Prelims tit-bits- Polity part 6

Most Imp. Constitutional doctrines

1. Basic structure doctrine- Keshvananda Bharati Case (1973)

  • Constitution has some basic structure which can not be amended even if all members of both the houses vote to amend that provision
  • Federalism, Judicial review, Separation of power, art 20, art 21 etc are part of basic structure

2. Doctrine of Colorable Legislation –

  • Whatever legislature can’t do directly, it can’t do indirectly
  • It is most commonly applied wrt article 246 (3 lists)
  • when a Legislature does not possess the power to make law upon a particular subject but nonetheless indirectly makes one

3. Doctrine of Pith and Substance- 

  • Pith means true nature” or “essence and substance means the essential nature underlying a phenomenon.
  • Thus, the doctrine of pith and substance relates to finding out the true nature of a statute.
  • This doctrine is widely used when deciding whether a state is within its rights to create a statute that involves a subject mentioned in Union List of the Constitution.
  • The basic idea behind this principle is that an act or a provision created by the State is valid if the true nature of the act or the provision is about a subject that falls in the State list <contrast it with doctrine of colorable legislation>

4. Doctrine of Repugnancy- 

 

  • REpugnancy is an inconsistency or contradiction between two or more parts of a statute
  • So. if a state passes any law on concurrent list subject which is inconsistent with the central law on that subject, it would be repugnant and liable to be struck down to the extent of repugnancy.

5. Doctrine of Harmonious Construction  

  • Constitutional provisions should not be construed in isolation from all other parts of the Constitution, but should be construed as to harmonize with those other parts.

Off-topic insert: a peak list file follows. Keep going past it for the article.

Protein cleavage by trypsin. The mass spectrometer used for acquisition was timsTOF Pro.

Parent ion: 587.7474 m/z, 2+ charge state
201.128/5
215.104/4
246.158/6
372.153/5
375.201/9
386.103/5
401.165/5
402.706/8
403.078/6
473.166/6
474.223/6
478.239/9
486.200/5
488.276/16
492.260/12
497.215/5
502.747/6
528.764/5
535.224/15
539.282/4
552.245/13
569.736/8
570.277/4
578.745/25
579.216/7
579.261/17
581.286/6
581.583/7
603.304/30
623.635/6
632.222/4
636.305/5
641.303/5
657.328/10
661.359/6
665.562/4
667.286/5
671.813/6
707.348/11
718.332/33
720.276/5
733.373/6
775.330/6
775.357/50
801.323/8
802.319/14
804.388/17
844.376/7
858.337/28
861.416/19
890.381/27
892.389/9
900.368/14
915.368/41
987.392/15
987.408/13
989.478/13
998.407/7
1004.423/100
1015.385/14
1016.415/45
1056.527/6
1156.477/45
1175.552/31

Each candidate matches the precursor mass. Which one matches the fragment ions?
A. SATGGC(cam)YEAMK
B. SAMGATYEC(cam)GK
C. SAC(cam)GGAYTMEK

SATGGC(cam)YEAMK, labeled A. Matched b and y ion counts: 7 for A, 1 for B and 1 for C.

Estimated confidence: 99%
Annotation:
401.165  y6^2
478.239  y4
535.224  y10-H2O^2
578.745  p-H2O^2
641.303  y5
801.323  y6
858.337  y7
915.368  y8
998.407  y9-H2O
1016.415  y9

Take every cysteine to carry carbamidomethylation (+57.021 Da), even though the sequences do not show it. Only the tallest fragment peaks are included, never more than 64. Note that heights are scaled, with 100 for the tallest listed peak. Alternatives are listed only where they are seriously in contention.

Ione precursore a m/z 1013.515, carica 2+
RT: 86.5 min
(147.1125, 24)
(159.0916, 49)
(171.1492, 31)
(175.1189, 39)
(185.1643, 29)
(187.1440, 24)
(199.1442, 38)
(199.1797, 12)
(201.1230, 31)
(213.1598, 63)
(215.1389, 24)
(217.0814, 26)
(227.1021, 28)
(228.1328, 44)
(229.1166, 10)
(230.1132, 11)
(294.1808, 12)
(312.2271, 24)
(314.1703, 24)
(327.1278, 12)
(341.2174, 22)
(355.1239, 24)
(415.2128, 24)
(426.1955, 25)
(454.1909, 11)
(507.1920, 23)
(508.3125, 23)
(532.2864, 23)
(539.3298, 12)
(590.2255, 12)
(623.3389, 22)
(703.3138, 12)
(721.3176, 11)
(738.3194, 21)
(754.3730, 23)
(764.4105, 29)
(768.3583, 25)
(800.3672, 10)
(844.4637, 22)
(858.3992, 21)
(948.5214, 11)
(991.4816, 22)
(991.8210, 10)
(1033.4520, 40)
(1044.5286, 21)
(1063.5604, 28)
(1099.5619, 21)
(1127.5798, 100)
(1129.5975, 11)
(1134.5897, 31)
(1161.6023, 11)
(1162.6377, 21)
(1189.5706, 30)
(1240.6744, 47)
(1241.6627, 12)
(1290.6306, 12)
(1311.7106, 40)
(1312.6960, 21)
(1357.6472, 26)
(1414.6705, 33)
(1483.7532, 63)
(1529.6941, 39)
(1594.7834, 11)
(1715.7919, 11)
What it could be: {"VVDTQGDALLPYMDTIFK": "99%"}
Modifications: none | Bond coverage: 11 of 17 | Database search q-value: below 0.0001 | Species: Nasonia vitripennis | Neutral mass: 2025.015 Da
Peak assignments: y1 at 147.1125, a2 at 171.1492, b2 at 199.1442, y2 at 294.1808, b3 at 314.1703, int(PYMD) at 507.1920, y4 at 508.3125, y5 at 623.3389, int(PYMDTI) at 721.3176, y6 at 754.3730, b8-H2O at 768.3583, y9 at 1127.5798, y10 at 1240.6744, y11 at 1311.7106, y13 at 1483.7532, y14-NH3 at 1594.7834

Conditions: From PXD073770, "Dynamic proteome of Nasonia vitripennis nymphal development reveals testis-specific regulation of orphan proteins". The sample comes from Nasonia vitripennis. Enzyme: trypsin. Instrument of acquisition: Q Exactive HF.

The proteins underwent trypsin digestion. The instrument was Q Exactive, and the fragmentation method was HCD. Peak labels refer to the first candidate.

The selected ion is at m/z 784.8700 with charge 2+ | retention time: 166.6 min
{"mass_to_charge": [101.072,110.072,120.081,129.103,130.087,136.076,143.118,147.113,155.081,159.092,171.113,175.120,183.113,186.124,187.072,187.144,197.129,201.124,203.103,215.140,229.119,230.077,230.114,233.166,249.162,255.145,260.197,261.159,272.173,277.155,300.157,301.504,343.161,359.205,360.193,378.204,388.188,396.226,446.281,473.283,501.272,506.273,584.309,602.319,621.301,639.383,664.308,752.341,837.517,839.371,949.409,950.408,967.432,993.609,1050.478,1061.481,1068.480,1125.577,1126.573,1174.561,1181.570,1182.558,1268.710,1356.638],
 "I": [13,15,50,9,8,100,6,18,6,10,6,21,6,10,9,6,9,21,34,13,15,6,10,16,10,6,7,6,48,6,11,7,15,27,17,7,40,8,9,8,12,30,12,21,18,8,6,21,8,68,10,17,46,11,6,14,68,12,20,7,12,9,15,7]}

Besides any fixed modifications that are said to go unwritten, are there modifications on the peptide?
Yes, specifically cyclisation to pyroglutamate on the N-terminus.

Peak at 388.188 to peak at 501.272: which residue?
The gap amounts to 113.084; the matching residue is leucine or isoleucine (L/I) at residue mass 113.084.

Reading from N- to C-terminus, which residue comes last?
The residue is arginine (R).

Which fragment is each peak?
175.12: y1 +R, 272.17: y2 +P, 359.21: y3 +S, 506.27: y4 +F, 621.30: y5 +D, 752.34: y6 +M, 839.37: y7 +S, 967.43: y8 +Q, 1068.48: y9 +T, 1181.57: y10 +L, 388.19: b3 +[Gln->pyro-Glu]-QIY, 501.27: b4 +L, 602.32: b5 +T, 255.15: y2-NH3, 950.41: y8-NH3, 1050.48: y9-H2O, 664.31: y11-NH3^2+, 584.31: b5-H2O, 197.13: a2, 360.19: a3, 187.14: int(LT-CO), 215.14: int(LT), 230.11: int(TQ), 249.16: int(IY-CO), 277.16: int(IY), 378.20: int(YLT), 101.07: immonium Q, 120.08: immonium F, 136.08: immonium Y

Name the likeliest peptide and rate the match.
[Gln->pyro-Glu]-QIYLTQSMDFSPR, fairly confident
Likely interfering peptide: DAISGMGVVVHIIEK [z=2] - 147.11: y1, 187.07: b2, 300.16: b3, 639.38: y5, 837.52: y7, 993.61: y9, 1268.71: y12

• As we discussed in judgement series when article 368 and 13 were found to be inconsistent, supreme court in Shankari Prasad case applied this principle to opine that parliament can amend fundamental rights and constitutional amendment would not be considered law for the purpose of article 13

6. Doctrine of Separation of Power –

Separation of power among executive, legislature and judiciary so that no one branch of govt wields excessive absolute power

Discuss – Other important constitutional doctrines

Discuss- Compare and contrast doctrine of separation of power with doctrine of checks  and balances

Discuss- Compare Separation of Power in parliamentary democracies (India) v/s presidential democracies (USA)

A few most imp. DPSPs

  • To secure for all citizens a uniform civil code (art 44)
  • To protect and improve the environment (art 48A)
  • To separate judiciary from executive (art 50)
  • To promote international peace and security (art 51)
  • To provide free legal aid to the poor (art43A)

Discuss– DPSPs which trump fundamental rights under article 14 and 19

Three types of cut motions

  • Policy cut: to be reduced to Rs. 1 <you disagree with govt policy>
  • Economy cut: reduce by a specific amount.<done in more thrifty manner, no disagreement with policy>
  • Token cut: reduce by Rs. 100 < to ventilate a specific grievance>
  • Note- If any cut motion is accepted, govt is defeated in LS and has to resign

Discuss- Parliamentary oversight of executive in financial sphere

By Dr V

Doctor by Training | AIIMSONIAN | Factually correct, Politically not so much | Opinionated? Yes!